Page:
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What Being an “Influencer” Means to Me

What Being an “Influencer” Means to Me

Update: I changed my name from “Mimi” to “Marty” and started using he/him pronouns in July 2019. This article keeps the original “Mimi” and “she/her” self-references in order to maintain a sense of timeline.

For a long time, I struggled to call myself an influencer.

Even though I had an online presence, I wasn’t sure if I liked using the word. It sounded self-absorbed, like one’s opinion mattered so much that it was literally their job title. “Hello, my name is Mimi and I’m an influencer! I whore out my life to elicit envy from random strangers online,” I imagined myself saying with a rehearsed smile. “I convert that sense of envy into massive sales by subtly hinting that you could be just as cool as me, as long as you buy the exact dress that I’m wearing in today’s Instagram photo!”

I thought that influencers were shallow, image-and-follower-count obsessed assholes who only really cared about making money and looking good online. They never got real and said what was on their mind, so what was the point of counting myself a part of them?

This was all perception — and a pretty toxic one, too. Influencers whose behavior matches what I describe above do exist, but so do influencers who don’t shy away from their opinions, influencers who use their platforms to shine a light on important issues, and influencers who take the time to form real relationships with their followers.

Someone close to me once said, “if you judge someone very harshly, it’s because you were in their place yourself.” I’ve found this to hold true in all aspects of my life, including when it came to judging other influencers.

When I was first starting out as a blogger, I had no idea what I was doing, and seeked to emulate what I thought an influencer should do. These behaviors included every single thing I listed above — being obsessed with my “public image”, only caring about follower count, not developing real rapport with people because I thought I had to be “cool” and aspirational [1]. Because I myself had been there as an influencer, I thought everybody else was like that, too.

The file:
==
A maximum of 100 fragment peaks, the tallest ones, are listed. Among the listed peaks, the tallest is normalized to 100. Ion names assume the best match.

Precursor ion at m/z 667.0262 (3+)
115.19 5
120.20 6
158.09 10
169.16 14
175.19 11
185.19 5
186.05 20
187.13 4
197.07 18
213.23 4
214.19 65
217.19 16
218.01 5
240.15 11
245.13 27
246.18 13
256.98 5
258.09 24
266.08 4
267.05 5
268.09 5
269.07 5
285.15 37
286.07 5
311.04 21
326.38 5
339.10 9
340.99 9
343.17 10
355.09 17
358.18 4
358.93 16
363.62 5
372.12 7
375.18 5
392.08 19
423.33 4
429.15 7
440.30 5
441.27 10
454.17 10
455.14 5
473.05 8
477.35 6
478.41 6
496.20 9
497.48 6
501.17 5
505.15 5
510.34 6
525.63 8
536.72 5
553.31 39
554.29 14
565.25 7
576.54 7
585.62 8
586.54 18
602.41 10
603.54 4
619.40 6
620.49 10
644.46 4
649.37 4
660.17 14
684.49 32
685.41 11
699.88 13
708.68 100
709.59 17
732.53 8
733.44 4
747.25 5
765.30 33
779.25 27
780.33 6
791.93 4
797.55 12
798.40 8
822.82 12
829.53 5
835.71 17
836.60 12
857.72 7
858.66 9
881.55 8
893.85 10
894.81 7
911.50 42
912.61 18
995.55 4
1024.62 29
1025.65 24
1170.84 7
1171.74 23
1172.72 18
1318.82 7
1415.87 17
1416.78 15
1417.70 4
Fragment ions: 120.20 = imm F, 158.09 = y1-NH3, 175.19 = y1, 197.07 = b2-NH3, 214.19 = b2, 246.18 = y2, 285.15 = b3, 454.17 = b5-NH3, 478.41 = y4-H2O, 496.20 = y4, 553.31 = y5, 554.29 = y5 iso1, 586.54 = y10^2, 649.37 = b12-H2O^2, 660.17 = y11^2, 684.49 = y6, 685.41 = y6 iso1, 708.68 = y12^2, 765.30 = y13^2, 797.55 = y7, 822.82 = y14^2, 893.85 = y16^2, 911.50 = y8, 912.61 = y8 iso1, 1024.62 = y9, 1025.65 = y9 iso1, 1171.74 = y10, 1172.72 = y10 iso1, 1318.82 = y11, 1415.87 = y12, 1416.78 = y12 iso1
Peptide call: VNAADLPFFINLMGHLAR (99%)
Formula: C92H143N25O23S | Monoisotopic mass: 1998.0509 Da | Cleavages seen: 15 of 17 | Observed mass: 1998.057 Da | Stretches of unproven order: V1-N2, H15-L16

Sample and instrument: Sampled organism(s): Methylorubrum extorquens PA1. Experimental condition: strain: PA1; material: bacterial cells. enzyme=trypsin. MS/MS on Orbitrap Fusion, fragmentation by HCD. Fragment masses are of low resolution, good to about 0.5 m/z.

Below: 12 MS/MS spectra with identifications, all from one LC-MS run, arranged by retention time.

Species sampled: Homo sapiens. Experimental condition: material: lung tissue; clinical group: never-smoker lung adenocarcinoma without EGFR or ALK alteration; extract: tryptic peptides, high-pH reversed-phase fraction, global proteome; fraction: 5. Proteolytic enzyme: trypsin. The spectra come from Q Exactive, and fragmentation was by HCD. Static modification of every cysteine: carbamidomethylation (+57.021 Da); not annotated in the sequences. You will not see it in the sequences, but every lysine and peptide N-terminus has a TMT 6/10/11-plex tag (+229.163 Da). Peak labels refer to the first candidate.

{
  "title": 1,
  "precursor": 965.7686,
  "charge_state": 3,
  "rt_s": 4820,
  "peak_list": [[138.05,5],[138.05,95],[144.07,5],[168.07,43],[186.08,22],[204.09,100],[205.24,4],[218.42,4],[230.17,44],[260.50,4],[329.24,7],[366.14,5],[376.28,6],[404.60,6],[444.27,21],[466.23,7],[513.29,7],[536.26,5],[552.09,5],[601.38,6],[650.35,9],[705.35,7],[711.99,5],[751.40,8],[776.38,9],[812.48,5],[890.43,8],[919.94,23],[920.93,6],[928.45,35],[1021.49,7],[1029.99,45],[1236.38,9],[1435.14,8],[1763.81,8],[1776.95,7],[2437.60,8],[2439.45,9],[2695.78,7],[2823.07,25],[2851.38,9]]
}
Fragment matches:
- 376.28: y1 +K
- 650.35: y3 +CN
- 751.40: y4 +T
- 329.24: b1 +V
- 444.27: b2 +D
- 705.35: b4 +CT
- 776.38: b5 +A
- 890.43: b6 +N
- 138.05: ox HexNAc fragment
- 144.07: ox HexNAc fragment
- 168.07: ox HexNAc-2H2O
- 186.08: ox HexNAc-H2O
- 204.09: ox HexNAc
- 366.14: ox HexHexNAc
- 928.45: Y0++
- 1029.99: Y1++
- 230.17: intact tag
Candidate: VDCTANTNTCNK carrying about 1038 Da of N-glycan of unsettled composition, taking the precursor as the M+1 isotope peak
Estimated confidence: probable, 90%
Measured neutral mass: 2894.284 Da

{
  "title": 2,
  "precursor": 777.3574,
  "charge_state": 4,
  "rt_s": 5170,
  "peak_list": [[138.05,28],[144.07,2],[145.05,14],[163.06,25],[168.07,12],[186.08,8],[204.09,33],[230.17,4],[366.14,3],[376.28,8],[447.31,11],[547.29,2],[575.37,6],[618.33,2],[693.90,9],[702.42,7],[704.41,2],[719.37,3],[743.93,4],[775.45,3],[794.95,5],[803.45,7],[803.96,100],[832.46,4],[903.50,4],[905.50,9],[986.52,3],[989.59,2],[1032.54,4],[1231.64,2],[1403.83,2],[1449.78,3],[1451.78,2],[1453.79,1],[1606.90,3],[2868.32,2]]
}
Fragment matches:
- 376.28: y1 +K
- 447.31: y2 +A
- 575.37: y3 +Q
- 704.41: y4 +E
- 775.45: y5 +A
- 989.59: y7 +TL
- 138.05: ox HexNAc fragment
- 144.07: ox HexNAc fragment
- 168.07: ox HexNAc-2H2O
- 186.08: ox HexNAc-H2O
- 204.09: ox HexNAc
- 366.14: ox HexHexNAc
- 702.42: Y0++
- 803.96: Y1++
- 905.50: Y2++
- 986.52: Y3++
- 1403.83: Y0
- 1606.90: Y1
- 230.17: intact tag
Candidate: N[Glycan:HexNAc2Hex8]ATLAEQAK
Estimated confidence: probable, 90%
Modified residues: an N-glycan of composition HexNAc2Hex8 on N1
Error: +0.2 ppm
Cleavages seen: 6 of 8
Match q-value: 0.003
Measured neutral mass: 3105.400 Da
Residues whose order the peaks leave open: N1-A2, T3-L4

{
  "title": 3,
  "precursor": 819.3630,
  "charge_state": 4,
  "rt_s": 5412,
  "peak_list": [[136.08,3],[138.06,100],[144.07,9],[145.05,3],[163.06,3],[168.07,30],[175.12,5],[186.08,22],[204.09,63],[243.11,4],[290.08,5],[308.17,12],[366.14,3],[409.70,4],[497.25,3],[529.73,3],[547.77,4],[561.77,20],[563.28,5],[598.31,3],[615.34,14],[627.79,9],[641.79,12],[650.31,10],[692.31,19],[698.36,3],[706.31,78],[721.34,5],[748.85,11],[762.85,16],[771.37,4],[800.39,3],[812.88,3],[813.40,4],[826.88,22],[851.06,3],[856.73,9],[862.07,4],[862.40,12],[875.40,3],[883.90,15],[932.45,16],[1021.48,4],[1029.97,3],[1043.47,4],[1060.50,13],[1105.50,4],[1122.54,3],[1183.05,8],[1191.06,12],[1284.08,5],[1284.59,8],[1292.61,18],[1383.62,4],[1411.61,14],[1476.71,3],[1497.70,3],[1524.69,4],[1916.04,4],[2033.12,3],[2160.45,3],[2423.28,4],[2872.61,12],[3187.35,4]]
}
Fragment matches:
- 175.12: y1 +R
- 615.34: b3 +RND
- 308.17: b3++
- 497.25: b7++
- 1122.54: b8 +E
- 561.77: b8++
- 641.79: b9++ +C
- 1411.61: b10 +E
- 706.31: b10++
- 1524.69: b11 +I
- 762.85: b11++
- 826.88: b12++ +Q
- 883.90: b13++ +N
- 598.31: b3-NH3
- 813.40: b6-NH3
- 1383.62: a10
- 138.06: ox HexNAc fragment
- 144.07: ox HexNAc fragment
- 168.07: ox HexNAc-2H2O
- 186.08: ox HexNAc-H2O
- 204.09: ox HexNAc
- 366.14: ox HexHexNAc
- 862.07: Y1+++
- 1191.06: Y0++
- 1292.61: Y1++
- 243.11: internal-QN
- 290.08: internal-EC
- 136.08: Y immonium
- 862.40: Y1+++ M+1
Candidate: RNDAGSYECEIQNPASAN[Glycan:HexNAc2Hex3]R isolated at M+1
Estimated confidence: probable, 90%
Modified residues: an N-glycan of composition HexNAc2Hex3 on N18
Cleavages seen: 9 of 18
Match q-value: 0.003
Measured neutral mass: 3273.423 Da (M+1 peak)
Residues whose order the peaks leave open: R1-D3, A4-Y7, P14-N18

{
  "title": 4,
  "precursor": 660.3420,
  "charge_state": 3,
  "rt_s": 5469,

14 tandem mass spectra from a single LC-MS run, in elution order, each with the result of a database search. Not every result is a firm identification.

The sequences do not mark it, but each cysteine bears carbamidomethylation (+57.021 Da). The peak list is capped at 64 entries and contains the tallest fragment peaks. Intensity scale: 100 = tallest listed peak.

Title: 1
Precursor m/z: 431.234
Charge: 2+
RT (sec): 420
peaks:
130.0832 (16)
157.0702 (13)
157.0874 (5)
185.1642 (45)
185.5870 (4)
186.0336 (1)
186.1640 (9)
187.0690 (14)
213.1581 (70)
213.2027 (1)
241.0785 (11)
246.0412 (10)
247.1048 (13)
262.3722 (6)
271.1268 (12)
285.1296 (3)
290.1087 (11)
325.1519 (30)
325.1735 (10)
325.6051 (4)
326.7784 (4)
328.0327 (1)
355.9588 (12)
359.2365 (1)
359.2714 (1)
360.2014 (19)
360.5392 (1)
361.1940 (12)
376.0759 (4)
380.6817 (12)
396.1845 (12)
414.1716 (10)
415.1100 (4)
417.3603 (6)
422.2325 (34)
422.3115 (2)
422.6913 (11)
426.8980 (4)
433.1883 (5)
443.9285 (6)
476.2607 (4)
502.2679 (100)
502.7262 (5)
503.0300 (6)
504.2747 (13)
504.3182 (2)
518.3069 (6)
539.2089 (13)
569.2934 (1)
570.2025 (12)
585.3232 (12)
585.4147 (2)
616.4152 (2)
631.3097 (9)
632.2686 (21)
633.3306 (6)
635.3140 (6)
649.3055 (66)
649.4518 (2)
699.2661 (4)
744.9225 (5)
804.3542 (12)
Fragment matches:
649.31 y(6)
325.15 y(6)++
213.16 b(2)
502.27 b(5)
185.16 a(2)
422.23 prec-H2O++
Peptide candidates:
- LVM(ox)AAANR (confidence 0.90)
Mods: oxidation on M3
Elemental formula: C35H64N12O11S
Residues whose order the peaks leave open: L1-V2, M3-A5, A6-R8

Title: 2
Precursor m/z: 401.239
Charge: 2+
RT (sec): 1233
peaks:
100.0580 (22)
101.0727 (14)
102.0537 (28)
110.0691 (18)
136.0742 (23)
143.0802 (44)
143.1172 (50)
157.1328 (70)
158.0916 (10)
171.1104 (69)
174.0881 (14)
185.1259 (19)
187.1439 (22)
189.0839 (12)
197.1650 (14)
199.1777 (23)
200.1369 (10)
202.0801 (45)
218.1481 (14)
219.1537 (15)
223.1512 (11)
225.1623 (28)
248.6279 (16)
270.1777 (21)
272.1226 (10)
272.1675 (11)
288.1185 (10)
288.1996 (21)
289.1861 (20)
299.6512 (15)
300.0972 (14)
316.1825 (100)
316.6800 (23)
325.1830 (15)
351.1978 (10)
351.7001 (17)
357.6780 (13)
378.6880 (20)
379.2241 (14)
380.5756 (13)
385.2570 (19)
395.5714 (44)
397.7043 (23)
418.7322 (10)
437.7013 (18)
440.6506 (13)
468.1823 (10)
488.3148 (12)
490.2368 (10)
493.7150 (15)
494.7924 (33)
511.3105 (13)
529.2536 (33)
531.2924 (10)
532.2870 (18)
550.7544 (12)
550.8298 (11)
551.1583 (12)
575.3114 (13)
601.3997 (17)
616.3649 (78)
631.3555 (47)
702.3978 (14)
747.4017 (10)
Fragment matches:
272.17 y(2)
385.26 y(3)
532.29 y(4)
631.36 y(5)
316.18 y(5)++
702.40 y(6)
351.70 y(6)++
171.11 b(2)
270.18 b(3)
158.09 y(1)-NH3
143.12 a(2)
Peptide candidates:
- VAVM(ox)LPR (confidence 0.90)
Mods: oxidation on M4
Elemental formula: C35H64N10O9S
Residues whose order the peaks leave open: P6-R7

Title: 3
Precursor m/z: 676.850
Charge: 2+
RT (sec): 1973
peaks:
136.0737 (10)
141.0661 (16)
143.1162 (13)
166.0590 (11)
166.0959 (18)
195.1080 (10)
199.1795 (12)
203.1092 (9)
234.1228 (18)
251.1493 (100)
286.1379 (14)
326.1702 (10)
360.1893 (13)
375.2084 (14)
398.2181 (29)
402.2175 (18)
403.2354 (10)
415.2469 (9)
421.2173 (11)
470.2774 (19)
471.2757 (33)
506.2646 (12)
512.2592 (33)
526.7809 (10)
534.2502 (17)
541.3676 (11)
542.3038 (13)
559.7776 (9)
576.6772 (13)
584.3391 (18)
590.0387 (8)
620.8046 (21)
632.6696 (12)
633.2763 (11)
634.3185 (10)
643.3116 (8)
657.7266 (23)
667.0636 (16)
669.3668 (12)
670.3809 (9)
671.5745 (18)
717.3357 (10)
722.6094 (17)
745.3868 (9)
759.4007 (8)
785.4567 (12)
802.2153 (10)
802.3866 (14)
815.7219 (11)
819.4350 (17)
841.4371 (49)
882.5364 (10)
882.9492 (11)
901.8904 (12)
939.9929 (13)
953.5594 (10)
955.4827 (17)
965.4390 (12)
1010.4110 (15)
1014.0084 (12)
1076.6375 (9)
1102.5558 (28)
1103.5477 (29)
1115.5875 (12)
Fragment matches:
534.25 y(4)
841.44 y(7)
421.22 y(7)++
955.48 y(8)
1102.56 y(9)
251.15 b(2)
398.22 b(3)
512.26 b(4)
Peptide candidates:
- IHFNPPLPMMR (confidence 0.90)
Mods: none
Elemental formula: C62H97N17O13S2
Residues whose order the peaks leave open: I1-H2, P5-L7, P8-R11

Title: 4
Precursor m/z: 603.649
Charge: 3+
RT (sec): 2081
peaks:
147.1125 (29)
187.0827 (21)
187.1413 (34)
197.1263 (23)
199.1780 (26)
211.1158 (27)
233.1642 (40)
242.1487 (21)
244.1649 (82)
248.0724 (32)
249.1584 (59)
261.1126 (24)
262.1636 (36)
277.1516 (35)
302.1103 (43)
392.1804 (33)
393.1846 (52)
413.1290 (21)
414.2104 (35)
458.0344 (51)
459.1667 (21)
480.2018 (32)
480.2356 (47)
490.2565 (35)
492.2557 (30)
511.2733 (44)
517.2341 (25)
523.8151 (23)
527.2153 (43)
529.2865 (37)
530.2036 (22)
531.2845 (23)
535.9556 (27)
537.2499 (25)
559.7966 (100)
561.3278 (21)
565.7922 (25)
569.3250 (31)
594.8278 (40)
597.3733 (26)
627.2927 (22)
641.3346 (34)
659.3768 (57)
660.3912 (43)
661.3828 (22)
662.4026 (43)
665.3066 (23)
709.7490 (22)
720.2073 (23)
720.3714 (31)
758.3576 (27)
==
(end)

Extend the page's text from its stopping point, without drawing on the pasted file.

Such BS, I know. But hey, I learn.

Once I got all of that nonsense out of my system, I was proud to call myself an influencer: not because I have X amount of followers, or because I convert envy into sales, but because I have a platform that I can use to reach others. To be an “influencer” to me means to touch people’s lives through stories, to share hard-learned lessons from my past, and, at times, to publicly admit that I’m wrong about stuff. Growing up is a never-ending process — I only learned to be vulnerable because I saw others doing it first.

“Influence” is defined as “the capacity to have an effect on the character, development, or behavior of someone or something.” To be an influencer, then, is to have an effect on others. I want my platform to be a place where people can find the courage to stop trying to look good/avoid looking bad and start being themselves. [2] I may look polished in my photos (admittedly, I like to be fake and basic in that area), but sarcastic Instagram captions aside, I promise to be raw and real with you through everything else.

In the end, you can’t take your massive following with you, nor can you take the earnings you got from brands, or the cute dresses they comped you. You can, however, touch people’s lives, and that lives on in the way they touch their people’s lives. I lived for a long time feeling like I was completely alone with no representation, and now I will foster connection and be a voice for gender nonconforming people for as long as I live.

To me, that’s what being an influencer is all about. ♚


[1] Google says that “in consumer marketing, an aspirational brand (or product) means a large segment of its exposure audience wishes to own it, but for economic reasons cannot.” Cut to scene of sophomore-in-college Mimi buying $25 Lilly Pulitzer dresses off of Ebay and illicitly bringing a tripod onto bougie Florida museum grounds to do photoshoots. Ah, those were the times …

[2] This is not encouragement to be an asshole. There is a (sometimes very fine) line between “being yourself” and “being somebody that others cannot stand to be around”, which I have personally crossed many times.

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© 2019 by Marty Noel Chenyao. All rights reserved.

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